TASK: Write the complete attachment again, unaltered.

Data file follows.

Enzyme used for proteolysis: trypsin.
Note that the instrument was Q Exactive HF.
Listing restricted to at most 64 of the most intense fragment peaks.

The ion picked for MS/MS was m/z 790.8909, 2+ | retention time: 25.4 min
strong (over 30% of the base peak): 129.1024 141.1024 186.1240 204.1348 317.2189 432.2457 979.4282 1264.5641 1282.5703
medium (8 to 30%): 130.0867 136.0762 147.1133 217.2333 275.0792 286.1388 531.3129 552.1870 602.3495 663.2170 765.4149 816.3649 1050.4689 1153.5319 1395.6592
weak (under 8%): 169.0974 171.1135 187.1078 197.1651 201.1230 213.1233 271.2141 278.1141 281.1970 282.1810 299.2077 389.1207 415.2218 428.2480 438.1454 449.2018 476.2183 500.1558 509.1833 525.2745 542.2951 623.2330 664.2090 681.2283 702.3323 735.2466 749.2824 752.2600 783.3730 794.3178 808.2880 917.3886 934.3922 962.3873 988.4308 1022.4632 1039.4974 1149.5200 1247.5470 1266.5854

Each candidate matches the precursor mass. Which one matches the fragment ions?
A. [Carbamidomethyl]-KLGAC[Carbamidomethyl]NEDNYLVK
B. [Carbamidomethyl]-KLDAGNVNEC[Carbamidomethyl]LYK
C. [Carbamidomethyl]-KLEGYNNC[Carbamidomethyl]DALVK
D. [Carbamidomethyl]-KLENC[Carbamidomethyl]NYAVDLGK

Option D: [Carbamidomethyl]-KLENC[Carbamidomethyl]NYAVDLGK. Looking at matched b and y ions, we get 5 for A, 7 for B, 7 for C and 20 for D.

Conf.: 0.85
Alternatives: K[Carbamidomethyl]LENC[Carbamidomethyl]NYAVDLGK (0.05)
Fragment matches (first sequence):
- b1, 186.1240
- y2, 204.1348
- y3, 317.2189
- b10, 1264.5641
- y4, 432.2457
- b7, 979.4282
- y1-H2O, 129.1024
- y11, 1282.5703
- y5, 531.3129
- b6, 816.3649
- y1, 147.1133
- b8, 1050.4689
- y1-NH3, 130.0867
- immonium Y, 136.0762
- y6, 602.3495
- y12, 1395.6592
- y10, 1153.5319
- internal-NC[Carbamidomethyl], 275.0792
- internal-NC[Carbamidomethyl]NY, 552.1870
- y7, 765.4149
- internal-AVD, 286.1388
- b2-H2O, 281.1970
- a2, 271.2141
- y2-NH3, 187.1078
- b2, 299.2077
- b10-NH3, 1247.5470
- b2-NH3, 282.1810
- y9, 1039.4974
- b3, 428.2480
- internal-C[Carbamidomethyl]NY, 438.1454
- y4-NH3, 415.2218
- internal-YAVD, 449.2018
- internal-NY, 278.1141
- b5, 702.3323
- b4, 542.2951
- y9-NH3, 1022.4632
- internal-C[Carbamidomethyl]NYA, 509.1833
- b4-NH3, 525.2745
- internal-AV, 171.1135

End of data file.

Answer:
Enzyme used for proteolysis: trypsin.
Note that the instrument was Q Exactive HF.
Listing restricted to at most 64 of the most intense fragment peaks.

The ion picked for MS/MS was m/z 790.8909, 2+ | retention time: 25.4 min
strong (over 30% of the base peak): 129.1024 141.1024 186.1240 204.1348 317.2189 432.2457 979.4282 1264.5641 1282.5703
medium (8 to 30%): 130.0867 136.0762 147.1133 217.2333 275.0792 286.1388 531.3129 552.1870 602.3495 663.2170 765.4149 816.3649 1050.4689 1153.5319 1395.6592
weak (under 8%): 169.0974 171.1135 187.1078 197.1651 201.1230 213.1233 271.2141 278.1141 281.1970 282.1810 299.2077 389.1207 415.2218 428.2480 438.1454 449.2018 476.2183 500.1558 509.1833 525.2745 542.2951 623.2330 664.2090 681.2283 702.3323 735.2466 749.2824 752.2600 783.3730 794.3178 808.2880 917.3886 934.3922 962.3873 988.4308 1022.4632 1039.4974 1149.5200 1247.5470 1266.5854

Each candidate matches the precursor mass. Which one matches the fragment ions?
A. [Carbamidomethyl]-KLGAC[Carbamidomethyl]NEDNYLVK
B. [Carbamidomethyl]-KLDAGNVNEC[Carbamidomethyl]LYK
C. [Carbamidomethyl]-KLEGYNNC[Carbamidomethyl]DALVK
D. [Carbamidomethyl]-KLENC[Carbamidomethyl]NYAVDLGK

Option D: [Carbamidomethyl]-KLENC[Carbamidomethyl]NYAVDLGK. Looking at matched b and y ions, we get 5 for A, 7 for B, 7 for C and 20 for D.

Conf.: 0.85
Alternatives: K[Carbamidomethyl]LENC[Carbamidomethyl]NYAVDLGK (0.05)
Fragment matches (first sequence):
- b1, 186.1240
- y2, 204.1348
- y3, 317.2189
- b10, 1264.5641
- y4, 432.2457
- b7, 979.4282
- y1-H2O, 129.1024
- y11, 1282.5703
- y5, 531.3129
- b6, 816.3649
- y1, 147.1133
- b8, 1050.4689
- y1-NH3, 130.0867
- immonium Y, 136.0762
- y6, 602.3495
- y12, 1395.6592
- y10, 1153.5319
- internal-NC[Carbamidomethyl], 275.0792
- internal-NC[Carbamidomethyl]NY, 552.1870
- y7, 765.4149
- internal-AVD, 286.1388
- b2-H2O, 281.1970
- a2, 271.2141
- y2-NH3, 187.1078
- b2, 299.2077
- b10-NH3, 1247.5470
- b2-NH3, 282.1810
- y9, 1039.4974
- b3, 428.2480
- internal-C[Carbamidomethyl]NY, 438.1454
- y4-NH3, 415.2218
- internal-YAVD, 449.2018
- internal-NY, 278.1141
- b5, 702.3323
- b4, 542.2951
- y9-NH3, 1022.4632
- internal-C[Carbamidomethyl]NYA, 509.1833
- b4-NH3, 525.2745
- internal-AV, 171.1135